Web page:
Alf Hagon's story and history - Part 5

As told exclusively to

In the fifth and final part of Alf’s story he concluded our interview with recollections of his retirement from racing in order to concentrate fully on his business commitments. However with the JAP sold to the other side of the world he began to build a new machine that he felt had the capability to run down into the eight second bracket. His business went from strength to strength and his products continued to be world beating. He also told us how, many years later, he and Martin found and bought back the JAP, restoring, displaying and running it once again.

It must have been 1968. I had a phone call from a Mrs Davies from Newport club in Wales, asking if would I ride at their Sprint. I said, "It’s a long way", but she offered to pay me £100 to attend. At the time it was a fair bit of money. I agreed, then she asked me to give a talk the night before. It turned out to be in the Rugby Football stadium, it was packed and that went well.

Anyway we got down there to find this road for the sprint was part of the Army Camp. The road was not very wide, going down at first, then a slight bend, then up over the top to the finish. There was a curve, which if you were going some speed you’d have a job getting around anyway. To crown it you had the road, about a metre of grass and gravel, and the place was littered with rocks as big as a Transit van.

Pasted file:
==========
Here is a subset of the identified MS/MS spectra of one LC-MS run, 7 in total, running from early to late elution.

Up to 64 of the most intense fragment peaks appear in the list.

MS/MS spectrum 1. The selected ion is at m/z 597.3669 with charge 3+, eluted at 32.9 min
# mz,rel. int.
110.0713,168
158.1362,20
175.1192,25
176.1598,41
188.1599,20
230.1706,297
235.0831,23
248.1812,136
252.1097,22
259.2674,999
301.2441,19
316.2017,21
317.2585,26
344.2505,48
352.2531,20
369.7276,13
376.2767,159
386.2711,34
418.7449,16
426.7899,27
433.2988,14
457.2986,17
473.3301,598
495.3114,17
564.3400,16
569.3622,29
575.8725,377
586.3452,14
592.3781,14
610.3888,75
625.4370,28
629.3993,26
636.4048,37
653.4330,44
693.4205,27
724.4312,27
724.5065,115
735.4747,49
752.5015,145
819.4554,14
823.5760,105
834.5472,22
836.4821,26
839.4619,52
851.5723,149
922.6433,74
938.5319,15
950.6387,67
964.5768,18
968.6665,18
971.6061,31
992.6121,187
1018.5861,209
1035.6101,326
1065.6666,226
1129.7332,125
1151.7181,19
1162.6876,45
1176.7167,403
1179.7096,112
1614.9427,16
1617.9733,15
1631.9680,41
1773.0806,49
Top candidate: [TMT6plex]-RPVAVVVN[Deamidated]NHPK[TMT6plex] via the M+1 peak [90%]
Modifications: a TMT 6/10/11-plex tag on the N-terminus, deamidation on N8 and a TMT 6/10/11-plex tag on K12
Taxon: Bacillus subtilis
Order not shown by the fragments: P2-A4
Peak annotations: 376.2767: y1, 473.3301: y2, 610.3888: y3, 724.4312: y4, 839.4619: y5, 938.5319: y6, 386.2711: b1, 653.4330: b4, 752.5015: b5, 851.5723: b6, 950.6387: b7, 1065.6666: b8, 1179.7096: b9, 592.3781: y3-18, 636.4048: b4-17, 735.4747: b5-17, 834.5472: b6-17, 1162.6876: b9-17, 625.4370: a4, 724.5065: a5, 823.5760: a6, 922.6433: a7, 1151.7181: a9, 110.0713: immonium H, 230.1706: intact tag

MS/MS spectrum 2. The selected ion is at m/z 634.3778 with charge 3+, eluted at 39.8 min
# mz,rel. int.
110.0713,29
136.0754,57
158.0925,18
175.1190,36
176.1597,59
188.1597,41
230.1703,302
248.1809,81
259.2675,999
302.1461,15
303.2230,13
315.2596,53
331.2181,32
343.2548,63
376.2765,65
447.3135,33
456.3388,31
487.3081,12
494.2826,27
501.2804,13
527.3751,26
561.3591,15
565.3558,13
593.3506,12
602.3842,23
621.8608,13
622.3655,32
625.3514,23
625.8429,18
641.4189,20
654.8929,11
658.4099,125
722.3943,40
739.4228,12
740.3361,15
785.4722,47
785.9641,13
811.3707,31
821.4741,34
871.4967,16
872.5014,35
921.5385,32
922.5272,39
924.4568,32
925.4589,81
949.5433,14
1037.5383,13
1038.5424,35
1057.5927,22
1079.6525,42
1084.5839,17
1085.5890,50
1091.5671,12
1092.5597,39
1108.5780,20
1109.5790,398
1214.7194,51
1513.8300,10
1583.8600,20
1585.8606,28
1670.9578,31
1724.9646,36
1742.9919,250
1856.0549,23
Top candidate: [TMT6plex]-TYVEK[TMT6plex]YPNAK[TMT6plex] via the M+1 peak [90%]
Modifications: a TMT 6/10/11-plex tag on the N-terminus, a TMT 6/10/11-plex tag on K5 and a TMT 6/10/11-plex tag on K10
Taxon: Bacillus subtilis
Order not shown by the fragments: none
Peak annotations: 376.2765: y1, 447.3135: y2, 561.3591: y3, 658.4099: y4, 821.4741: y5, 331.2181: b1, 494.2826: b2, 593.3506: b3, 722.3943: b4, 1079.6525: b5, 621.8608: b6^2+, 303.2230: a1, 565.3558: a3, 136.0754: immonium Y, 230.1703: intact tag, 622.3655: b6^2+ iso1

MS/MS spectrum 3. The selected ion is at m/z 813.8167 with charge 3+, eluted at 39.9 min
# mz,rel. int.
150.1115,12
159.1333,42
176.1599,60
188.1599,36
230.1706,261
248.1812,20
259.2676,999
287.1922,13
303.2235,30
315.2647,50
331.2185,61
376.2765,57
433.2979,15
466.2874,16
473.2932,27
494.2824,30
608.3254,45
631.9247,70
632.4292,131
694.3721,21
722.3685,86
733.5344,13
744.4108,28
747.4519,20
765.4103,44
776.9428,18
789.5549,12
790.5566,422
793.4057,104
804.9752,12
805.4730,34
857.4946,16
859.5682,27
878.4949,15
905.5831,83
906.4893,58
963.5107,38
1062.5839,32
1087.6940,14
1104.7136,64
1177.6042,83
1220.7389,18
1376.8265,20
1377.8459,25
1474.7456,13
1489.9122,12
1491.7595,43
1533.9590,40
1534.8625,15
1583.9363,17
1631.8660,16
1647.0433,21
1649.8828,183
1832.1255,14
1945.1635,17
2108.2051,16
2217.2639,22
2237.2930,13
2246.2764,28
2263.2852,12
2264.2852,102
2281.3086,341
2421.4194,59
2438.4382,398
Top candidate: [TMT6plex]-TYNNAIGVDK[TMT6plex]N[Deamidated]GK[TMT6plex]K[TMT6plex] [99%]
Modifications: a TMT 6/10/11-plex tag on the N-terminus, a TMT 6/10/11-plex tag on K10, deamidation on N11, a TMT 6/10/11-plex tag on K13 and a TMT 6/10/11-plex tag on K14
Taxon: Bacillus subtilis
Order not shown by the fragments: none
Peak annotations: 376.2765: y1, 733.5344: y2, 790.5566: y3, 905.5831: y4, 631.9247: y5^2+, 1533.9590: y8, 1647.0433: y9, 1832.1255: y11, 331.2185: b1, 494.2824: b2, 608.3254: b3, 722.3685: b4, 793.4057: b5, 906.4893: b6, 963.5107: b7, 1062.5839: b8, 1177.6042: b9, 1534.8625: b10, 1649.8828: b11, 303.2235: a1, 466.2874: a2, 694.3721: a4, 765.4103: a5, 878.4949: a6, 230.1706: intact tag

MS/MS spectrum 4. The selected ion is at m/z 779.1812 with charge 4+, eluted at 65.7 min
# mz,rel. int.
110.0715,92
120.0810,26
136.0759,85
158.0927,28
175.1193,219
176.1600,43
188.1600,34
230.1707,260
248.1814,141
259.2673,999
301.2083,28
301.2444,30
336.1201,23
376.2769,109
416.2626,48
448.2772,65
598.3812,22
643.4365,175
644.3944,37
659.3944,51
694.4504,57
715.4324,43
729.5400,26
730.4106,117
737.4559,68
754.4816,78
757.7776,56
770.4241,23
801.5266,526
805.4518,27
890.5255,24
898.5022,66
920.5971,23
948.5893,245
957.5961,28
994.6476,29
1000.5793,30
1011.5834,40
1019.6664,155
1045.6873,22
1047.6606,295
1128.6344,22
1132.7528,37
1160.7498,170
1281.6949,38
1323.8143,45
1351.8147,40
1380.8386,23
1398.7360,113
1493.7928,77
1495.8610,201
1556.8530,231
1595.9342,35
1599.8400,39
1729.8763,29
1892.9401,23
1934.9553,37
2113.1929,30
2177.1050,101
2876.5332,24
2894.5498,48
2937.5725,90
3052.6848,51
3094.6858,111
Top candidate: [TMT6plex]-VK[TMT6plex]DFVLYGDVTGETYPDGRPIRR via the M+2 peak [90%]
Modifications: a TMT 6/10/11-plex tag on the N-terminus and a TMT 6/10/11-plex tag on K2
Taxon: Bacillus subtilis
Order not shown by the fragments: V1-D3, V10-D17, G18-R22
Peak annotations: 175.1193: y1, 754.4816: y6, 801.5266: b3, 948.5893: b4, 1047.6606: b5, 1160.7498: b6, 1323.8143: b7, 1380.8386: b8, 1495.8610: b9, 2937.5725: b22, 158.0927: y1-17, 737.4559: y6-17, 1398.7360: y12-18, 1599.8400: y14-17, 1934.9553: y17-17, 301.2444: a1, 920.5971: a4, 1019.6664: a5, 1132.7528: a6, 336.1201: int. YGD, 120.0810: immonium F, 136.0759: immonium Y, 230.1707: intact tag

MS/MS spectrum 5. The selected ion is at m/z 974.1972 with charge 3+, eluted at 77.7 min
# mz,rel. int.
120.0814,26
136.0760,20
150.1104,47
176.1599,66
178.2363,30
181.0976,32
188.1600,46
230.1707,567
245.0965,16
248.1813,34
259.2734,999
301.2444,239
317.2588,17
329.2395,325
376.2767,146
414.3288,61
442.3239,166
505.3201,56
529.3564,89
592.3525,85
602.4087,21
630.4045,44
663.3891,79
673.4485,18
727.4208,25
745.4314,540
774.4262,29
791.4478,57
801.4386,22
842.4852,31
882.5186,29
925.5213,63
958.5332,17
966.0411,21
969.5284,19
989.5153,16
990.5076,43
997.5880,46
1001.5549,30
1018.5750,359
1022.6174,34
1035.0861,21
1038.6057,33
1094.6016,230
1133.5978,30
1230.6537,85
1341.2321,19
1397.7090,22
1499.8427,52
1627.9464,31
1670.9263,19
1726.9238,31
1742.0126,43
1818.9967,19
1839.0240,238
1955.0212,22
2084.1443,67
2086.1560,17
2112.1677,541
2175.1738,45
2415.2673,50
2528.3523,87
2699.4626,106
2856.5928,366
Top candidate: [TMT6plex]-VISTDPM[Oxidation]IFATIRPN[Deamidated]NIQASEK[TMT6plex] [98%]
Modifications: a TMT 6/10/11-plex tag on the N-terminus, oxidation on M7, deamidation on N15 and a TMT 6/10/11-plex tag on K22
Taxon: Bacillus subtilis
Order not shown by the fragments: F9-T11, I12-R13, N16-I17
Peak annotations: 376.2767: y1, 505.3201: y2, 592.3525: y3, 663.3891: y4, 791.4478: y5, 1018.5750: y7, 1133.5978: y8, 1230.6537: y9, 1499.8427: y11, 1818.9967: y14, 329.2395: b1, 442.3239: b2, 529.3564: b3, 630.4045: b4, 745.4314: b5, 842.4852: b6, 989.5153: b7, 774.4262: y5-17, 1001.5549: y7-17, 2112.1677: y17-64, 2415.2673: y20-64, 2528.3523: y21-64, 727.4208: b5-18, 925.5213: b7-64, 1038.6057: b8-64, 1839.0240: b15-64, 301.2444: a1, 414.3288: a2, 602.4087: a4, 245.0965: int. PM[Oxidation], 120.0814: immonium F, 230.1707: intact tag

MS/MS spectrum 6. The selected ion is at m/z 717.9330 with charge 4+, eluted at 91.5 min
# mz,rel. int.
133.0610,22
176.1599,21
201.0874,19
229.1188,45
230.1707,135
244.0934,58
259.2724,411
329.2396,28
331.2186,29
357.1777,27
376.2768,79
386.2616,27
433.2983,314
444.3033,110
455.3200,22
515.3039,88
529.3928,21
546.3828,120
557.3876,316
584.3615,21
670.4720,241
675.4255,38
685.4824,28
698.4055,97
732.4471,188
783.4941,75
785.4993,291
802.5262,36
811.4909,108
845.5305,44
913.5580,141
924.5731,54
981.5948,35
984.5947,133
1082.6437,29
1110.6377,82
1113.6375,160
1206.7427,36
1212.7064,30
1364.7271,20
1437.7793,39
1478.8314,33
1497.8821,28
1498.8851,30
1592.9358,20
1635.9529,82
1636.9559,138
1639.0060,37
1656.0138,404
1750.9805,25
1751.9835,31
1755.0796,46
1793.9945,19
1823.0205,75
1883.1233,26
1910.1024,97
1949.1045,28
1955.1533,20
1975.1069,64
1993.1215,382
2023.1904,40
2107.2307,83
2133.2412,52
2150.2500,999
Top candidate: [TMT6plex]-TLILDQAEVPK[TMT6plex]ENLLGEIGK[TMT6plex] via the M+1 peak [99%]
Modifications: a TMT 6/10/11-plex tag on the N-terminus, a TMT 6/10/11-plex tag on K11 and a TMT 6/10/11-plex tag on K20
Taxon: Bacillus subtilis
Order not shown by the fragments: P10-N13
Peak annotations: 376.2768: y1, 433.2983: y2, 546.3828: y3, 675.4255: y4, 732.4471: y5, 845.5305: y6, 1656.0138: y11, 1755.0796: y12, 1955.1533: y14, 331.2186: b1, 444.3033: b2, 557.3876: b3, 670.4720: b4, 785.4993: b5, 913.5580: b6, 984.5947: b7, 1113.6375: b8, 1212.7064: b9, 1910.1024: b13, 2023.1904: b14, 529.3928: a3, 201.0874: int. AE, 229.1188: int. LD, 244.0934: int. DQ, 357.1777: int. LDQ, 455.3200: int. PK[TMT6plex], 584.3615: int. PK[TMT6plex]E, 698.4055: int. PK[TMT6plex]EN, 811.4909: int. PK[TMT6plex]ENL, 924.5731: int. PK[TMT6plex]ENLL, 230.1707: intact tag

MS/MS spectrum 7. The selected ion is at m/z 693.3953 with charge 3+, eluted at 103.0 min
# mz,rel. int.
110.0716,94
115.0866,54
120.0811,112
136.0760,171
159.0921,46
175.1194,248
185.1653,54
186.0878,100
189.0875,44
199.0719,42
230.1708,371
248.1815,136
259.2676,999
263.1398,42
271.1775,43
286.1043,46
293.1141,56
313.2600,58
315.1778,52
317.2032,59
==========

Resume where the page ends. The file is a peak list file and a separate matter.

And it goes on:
We got there and put the bike on the stand and my mate pulled it back on compression. The crankshaft was going round but the valves weren’t going up and down. A big thing was made of us going there so we pulled the mags and all that off and found the half time pinion had stripped the key. What had happened was this oil breather gear wheel, about 40 mill diameter, turned a rotary port. Some of the teeth had broken off and gone round the gears and sheared it. So we did away with the breather, and where the key was sheared off levered it out and stuck a bit of welding wire under the key. The gears were in a sorry state from the broken tooth, but there were no other broken teeth. So we bodged it all up.

In the meantime practice had finished. I had a ride on the back of the ACU steward's bike to see over the top of the hill. From where I was all you could see was the horizon, and what was on the other side I hadn’t a clue.

Unsurprisingly it turned out that this event was a Hill Climb rather than a Sprint. Undaunted by this detail, and wanting to put on a good show, Alf competed anyway and took the event win comfortably, much to the surprise of the local riders. Alf commented afterwards that the brakes were of no use whatsoever at such an event so he had to shut off halfway up the course and coast to the finish line.

1968. Dave East pic

At the May 1969 SPR Big Go meeting, Alf was resplendent in a new set of white leathers and he ran a best of 9.55 at 151 mph. He made demo runs at SPR’s Big Go meeting the first weekend in June. His best time was 9.432/153.85 mph. The September SPR Motorcycle Drag Racing Championships meeting was eventually rained off but not before Alf had recorded 9.3/157.73.

At the May 1969 SPR Big Go meeting, Alf was resplendent in a new set of white leathers and he ran a best of 9.55 at 151 mph.

1969 Alf Hagon looked good in his new blue striped white leathers at the 1969 Big Go. Each of his three runs were in the nine second bracket the quickest being 9.55/151mph. Nigel Dodd pic.

1969 August Championships. Alf Hagon on Les Turner's Soopa Doopa. Nigel Dodd pic.

1969 August Championships. Alf receives instructions from Les Turner while next door is Mick Warne on his Little Red Riding Rod Triumph. Nigel Dodd pic.